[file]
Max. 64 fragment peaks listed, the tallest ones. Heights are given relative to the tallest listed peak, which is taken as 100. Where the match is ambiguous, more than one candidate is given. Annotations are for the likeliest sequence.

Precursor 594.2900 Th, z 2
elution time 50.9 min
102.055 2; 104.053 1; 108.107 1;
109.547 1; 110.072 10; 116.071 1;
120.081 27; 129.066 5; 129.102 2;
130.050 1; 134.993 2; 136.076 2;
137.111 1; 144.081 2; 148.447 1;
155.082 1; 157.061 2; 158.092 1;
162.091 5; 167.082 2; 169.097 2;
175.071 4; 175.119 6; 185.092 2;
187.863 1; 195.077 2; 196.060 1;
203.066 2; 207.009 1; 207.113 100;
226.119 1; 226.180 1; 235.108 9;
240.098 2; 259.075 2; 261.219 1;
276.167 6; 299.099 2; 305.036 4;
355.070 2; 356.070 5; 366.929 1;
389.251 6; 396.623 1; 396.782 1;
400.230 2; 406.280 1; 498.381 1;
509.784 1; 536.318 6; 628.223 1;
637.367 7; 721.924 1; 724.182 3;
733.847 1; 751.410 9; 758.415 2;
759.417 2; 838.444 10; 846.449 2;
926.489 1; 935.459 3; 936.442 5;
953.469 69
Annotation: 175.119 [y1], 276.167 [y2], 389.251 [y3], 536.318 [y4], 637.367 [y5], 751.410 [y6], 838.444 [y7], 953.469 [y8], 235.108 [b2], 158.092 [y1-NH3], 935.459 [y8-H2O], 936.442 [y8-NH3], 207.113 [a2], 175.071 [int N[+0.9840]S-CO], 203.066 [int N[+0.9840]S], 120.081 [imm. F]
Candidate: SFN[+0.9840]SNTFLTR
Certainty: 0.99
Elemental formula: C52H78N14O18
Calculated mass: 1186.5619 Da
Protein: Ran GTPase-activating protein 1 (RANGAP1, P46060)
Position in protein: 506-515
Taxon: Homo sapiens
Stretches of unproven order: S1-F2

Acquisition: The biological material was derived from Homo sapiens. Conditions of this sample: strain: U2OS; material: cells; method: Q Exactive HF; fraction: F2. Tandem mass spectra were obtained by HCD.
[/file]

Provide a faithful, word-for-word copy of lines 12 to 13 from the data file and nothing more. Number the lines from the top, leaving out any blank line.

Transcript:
187.863 1; 195.077 2; 196.060 1;
203.066 2; 207.009 1; 207.113 100;